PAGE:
“We do of course appreciate the regulatory approach today that’s been brought forward by the division,” Moradkhan said. “But we do recognize that the long-term approach and solution will be a legislative fix that we will need to address as a business community.”

Insurance agent, broker and risk manager Rachael Rizzi echoed Moradkhan. Speaking on behalf of Branch Benefits Consultants and the Nevada Independent Insurance Agents Association, Rizzi said Thursday’s testimony was not anecdotal. She said member agents are already seeing a growing tide of nonrenewals, cancellations, carriers threatening to pull out of the market and double-digit price increases.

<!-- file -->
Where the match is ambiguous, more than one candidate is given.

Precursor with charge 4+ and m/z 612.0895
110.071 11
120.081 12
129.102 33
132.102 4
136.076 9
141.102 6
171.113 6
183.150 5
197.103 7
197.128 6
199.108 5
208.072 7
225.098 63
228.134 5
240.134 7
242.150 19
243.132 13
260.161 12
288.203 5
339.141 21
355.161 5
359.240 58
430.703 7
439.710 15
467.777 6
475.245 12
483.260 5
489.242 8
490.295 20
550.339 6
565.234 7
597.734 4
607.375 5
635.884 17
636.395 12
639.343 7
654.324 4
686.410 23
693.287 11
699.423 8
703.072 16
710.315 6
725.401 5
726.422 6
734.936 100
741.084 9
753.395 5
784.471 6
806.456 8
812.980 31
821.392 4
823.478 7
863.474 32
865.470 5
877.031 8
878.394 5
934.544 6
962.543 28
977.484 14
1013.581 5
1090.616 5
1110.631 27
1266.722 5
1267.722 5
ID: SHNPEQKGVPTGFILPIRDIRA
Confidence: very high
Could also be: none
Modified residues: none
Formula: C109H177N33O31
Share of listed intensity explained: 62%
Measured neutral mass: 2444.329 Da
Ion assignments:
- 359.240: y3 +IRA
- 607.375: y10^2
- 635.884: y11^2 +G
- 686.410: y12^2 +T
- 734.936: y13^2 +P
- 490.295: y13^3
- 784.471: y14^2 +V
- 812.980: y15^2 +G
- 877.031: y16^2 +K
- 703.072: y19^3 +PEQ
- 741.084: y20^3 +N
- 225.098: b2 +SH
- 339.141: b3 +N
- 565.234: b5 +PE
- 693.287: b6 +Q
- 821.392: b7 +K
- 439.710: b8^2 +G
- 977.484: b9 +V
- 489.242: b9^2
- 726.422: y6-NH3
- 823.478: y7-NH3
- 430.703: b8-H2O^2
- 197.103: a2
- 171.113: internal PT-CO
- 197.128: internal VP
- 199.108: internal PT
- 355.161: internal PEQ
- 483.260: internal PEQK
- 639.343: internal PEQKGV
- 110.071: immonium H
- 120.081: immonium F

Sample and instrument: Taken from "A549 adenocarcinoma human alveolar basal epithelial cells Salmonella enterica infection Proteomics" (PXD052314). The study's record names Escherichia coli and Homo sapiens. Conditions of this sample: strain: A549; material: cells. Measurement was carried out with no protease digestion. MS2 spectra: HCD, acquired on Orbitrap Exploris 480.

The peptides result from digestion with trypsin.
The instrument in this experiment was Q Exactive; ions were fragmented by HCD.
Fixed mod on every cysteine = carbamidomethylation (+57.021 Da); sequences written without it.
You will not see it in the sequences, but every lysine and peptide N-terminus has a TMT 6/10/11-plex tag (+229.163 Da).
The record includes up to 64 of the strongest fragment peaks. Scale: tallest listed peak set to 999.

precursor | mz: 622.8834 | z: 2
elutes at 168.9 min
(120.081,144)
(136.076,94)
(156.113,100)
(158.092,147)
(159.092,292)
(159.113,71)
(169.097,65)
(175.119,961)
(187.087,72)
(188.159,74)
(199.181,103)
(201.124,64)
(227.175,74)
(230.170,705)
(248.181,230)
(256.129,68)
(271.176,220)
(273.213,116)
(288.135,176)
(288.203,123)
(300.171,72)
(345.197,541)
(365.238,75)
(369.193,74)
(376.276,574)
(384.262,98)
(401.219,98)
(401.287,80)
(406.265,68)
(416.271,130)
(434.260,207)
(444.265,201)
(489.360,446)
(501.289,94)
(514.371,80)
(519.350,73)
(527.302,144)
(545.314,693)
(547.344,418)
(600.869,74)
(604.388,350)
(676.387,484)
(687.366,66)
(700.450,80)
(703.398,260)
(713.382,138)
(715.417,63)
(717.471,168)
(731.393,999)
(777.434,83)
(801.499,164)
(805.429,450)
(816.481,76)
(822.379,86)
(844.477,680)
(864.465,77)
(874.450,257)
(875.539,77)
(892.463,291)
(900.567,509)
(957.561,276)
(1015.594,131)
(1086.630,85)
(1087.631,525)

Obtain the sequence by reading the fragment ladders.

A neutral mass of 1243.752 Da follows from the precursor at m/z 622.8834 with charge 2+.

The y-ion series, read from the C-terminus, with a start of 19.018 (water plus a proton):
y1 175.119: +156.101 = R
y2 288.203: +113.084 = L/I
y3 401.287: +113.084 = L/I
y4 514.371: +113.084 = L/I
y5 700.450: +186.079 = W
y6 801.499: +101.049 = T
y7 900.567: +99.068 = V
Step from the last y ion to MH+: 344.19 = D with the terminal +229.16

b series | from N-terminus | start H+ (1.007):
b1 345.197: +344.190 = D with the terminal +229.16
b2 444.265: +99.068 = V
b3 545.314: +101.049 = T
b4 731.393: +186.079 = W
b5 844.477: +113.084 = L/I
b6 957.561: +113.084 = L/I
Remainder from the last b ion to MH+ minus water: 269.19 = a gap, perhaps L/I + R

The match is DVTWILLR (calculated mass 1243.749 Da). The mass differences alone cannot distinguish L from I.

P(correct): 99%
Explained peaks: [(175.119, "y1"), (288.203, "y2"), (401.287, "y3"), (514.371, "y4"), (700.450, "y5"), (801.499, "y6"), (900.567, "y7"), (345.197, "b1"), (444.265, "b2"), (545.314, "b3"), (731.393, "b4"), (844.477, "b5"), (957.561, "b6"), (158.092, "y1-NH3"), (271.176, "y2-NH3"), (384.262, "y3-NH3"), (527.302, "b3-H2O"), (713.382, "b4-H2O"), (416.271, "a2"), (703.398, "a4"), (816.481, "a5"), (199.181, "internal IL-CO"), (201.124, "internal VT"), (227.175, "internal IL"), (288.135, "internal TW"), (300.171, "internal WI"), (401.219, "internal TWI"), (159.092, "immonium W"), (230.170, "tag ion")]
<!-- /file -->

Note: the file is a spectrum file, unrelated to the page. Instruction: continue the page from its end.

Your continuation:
Rizzi added that the efforts to provide regulation and stability are appreciated, and she can empathize with the desire to properly fund defense insurance or modernize policy language, but moving forward without this permanent regulation would be “catastrophic” to Nevada. 

“The availability of all kinds of insurance for our businesses or individuals would be significantly and severely limited,” Rizzi said. “This will be only step one in that, really what is needed is further clarification in the language of the law that will need to come through the legislative process.”

The next workshop as part of the multistep process to adopt a permanent regulation to guide AB398 is scheduled for Aug. 31.